4 Things That Can Boost Your Savings in 2023

Changes on tap for 2023 offer federal employees an incentive to save more towards retirement.

2023 is bringing some changes that can help federal employees to save more towards retirement.

A man goes swimming in the ocean but gets sucked out to sea. A boat passes by him and tells him to climb aboard, but he says, “I have faith, God will save me.”

The Coast Guard comes by with a rescue helicopter and tells him to climb the ladder up, but he says, “I have faith, God will save me.”

The man is now getting tired but thankfully a dolphin swims under him and starts to carry him to shore, but the man pushes the dolphin away saying, “I have faith, God will save me.

The man dies and goes to Heaven. He asks God, “Why didn’t you save me?”

God replies, “I tried! I sent a ship, a helicopter, and a dolphin!”

Behavioral economist Richard H. Thaler and the legal scholar Cass R. Sunstein in their 2008 book Nudge: Improving Decisions about Health, Wealth, and Happiness drew on research from psychology, economics, sociology, and elsewhere to make the case for the importance of nudges. Thaler and Sunstein define nudges as “aspects of choice architecture” that predictably alter behavior without forbidding or commanding anything. 

Welcome to 2023. The year is different because of inflation, the Setting Every Community Up for Retirement Enhancement (SECURE) 2.0 Act, new retirement contribution amounts from the IRS, and federal pay providing us with nudges to save more in 2023. 

Inflation forecasts

Annual inflation fell to 6.5% in December, the sixth consecutive month of decline. If the economy slows significantly, forecasts seem to agree that the economy is likely to bring the yearly rate down to 3.2% by the end of 2023. However, this will still be higher than the Federal Reserve’s 2-2.5% target. It appears the Fed will not be cutting short-term interest rates this year.

SECURE 2.0 and future catch-up contributions

Individuals over age 50 will be able to contribute more of their salary reduction catch-up contribution to an employer plan. This contribution is currently limited to $6,500 annually.

For tax years beginning after 2024, employees who are 60-63 years old will be able to take advantage of a higher catch-up contribution of $10,000. SECURE 2.0 provisions also index the IRA catch-up contribution for individuals over age 50. The current catch-up amount is $1,000, but this amount will increase for cost-of-living adjustments in tax years beginning after 2023.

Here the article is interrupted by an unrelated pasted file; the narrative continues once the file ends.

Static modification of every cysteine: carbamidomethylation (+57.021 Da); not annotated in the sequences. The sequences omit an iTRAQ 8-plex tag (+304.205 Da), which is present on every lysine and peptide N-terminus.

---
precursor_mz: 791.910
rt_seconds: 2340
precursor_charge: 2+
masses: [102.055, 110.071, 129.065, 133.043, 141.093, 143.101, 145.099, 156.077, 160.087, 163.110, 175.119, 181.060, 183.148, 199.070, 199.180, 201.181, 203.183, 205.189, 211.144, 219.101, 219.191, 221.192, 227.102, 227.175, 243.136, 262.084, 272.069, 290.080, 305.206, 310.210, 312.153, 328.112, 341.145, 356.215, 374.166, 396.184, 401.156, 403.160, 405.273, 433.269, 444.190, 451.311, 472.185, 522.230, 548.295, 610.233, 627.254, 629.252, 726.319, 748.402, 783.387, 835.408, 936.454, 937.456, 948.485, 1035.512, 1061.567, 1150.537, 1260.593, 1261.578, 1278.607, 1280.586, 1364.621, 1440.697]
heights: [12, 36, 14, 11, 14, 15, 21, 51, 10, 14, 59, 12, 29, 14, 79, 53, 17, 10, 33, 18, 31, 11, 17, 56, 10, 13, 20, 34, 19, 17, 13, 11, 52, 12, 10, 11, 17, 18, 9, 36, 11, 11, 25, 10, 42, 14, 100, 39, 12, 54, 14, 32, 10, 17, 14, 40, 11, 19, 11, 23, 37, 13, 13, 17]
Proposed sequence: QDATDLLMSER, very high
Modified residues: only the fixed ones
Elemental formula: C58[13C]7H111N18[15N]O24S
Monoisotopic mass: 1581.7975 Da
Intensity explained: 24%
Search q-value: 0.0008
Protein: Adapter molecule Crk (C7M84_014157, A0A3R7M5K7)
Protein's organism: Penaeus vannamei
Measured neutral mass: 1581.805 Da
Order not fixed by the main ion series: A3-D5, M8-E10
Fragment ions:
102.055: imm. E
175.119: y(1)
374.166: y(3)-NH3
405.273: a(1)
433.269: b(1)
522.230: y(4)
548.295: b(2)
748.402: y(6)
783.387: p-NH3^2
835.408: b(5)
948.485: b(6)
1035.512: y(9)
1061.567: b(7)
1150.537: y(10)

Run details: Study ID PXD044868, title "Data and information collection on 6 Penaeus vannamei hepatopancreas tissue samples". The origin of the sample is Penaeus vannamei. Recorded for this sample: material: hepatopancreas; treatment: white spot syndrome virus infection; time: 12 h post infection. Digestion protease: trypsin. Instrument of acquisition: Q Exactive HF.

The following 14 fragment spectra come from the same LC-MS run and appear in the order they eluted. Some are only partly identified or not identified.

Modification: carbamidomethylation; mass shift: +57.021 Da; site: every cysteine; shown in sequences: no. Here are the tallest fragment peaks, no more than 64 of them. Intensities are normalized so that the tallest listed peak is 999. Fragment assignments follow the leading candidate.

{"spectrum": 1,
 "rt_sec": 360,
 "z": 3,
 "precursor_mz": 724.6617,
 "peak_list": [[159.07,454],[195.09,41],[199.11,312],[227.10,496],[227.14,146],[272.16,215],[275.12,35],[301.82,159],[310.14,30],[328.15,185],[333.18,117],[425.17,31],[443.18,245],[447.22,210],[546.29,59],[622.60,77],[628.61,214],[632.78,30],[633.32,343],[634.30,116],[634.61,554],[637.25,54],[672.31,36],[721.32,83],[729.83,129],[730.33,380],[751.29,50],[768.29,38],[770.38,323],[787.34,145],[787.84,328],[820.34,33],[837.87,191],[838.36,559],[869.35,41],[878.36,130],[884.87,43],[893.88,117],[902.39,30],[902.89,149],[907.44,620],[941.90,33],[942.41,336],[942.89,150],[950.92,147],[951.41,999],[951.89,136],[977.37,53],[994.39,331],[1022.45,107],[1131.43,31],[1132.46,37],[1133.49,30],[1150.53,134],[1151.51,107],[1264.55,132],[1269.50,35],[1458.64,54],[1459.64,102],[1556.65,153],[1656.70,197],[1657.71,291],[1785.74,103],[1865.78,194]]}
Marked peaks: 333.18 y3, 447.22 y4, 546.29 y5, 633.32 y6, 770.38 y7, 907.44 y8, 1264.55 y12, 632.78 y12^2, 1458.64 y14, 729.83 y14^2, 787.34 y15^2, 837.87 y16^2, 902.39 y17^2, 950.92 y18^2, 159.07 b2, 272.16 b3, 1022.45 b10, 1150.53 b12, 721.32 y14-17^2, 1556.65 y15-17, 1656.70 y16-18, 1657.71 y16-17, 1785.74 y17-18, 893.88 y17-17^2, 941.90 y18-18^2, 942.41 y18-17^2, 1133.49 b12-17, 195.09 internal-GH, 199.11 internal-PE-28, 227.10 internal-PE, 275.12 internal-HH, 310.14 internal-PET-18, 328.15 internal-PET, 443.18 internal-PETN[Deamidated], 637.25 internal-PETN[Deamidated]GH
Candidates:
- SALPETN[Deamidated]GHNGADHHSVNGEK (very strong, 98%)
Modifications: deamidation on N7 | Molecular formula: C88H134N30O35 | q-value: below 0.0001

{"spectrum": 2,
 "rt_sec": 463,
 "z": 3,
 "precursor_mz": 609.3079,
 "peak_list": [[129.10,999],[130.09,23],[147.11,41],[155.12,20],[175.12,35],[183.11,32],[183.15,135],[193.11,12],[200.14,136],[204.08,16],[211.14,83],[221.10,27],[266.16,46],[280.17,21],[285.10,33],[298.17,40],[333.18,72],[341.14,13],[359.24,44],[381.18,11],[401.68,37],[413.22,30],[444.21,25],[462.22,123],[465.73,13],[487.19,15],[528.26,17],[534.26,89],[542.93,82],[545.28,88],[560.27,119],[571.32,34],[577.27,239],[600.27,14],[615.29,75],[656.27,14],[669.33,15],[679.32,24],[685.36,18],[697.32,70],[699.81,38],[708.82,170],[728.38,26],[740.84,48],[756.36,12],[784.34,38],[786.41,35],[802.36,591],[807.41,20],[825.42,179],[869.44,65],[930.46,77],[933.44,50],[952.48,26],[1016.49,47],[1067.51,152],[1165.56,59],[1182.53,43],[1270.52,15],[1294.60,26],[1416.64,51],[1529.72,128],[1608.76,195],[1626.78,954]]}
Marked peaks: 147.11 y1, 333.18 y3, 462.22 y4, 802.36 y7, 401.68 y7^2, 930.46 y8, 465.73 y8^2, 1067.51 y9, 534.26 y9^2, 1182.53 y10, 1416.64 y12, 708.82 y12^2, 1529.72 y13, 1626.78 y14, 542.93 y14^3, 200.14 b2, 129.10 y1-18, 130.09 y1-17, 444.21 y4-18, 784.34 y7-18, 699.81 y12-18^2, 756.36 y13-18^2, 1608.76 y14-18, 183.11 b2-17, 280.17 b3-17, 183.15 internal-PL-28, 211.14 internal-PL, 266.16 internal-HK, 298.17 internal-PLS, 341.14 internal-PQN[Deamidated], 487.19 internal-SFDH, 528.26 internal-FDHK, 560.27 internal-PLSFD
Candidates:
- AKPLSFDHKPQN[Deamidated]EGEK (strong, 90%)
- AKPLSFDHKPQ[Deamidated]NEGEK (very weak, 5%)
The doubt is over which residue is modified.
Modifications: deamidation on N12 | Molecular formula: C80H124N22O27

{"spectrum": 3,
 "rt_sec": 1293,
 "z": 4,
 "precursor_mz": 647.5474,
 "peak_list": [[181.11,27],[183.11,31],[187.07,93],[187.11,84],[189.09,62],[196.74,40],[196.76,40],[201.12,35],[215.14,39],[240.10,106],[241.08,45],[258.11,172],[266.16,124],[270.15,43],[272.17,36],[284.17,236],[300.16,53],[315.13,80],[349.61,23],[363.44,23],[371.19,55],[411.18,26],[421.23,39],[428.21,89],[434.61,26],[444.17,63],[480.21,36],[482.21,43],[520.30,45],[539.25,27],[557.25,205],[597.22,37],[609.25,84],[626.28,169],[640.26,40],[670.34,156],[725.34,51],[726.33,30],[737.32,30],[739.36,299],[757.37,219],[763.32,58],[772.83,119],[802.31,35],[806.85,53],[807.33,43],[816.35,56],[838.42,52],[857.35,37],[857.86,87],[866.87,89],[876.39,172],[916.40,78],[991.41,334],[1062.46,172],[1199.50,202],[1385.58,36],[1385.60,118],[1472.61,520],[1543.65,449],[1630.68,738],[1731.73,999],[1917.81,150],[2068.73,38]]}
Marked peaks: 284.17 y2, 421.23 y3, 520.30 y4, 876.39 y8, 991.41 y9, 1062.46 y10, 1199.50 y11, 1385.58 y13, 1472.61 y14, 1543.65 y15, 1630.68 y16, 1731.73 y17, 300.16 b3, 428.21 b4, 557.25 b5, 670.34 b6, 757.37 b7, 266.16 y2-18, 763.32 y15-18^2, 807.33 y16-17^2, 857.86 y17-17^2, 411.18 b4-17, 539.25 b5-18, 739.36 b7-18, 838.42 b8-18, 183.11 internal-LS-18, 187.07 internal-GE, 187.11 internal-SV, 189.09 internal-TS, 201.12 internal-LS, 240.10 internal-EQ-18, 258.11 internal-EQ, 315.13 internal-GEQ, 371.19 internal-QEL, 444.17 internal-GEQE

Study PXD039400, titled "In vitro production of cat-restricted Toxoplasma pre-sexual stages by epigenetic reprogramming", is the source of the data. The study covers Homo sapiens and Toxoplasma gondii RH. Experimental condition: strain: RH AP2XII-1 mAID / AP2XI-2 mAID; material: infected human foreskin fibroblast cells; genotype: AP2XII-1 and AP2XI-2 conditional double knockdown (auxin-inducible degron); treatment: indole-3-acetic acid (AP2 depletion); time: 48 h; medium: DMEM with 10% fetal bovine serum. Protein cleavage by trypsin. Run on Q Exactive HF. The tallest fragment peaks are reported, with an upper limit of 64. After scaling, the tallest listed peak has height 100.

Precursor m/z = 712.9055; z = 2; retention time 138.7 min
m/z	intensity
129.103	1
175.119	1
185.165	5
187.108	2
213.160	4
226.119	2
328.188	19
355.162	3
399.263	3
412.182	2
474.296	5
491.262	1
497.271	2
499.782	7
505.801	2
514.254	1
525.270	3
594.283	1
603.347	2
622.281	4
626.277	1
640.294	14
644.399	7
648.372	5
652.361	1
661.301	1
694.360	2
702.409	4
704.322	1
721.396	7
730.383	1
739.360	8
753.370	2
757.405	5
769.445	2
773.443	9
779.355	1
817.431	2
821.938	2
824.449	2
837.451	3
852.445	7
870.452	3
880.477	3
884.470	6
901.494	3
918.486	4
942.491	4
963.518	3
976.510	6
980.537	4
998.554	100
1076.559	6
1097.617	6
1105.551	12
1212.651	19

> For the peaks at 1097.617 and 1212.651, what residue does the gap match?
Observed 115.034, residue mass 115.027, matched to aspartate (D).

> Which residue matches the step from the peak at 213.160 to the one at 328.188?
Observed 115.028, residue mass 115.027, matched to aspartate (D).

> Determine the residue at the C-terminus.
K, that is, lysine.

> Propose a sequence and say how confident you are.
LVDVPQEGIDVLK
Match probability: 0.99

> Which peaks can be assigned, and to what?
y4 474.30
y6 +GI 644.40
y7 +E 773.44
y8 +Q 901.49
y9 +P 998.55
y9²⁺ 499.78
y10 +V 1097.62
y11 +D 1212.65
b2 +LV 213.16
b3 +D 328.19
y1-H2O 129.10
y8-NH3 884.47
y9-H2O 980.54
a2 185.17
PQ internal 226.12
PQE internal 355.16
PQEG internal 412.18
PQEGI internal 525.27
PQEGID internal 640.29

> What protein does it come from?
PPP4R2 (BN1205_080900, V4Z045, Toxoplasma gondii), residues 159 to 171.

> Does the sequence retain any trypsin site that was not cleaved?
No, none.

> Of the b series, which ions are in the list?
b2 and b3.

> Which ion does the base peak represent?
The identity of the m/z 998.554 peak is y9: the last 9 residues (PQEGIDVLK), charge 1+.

IRS changes to retirement contributions

The contribution limit for employees who participate in 401(k), 403(b), most 457 plans and the federal government’s Thrift Savings Plan will increase from $20,500 to $22,500 in 2023.

The limit on annual contributions to an IRA will increase from $6,000 to $6,500. The catch-up contribution limit for employees age 50 and over who participate in 401(k), 403(b), most 457 plans, and the federal government’s Thrift Savings Plan will increase to $7,500.

Federal Pay increases

President Joe Biden signed an executive order on Dec. 23, making the federal pay raise official for many civilian employees in 2023. General Schedule employees will get an across-the-board pay raise of 4.1% in 2023, plus a 0.5% locality pay adjustment, totaling an average 4.6% pay increase. The raise took effect during the first pay period in January.

These changes collectively should persuade you to boost the amount you are saving for your retirement. Your future bills and expenses will also change.

Do you need another clue to increase your retirement savings? Here it is. Consider you are one year older and will be closer to retirement in 2023. Start saving yourself!

About the Author

Francis Xavier (FX) Bergmeister retired from the USMC and the F.B.I. Consider following him on LinkedIn as he shares articles from others about retirement and other financial topics. He also provides retirement seminars thru Federal Career Experts.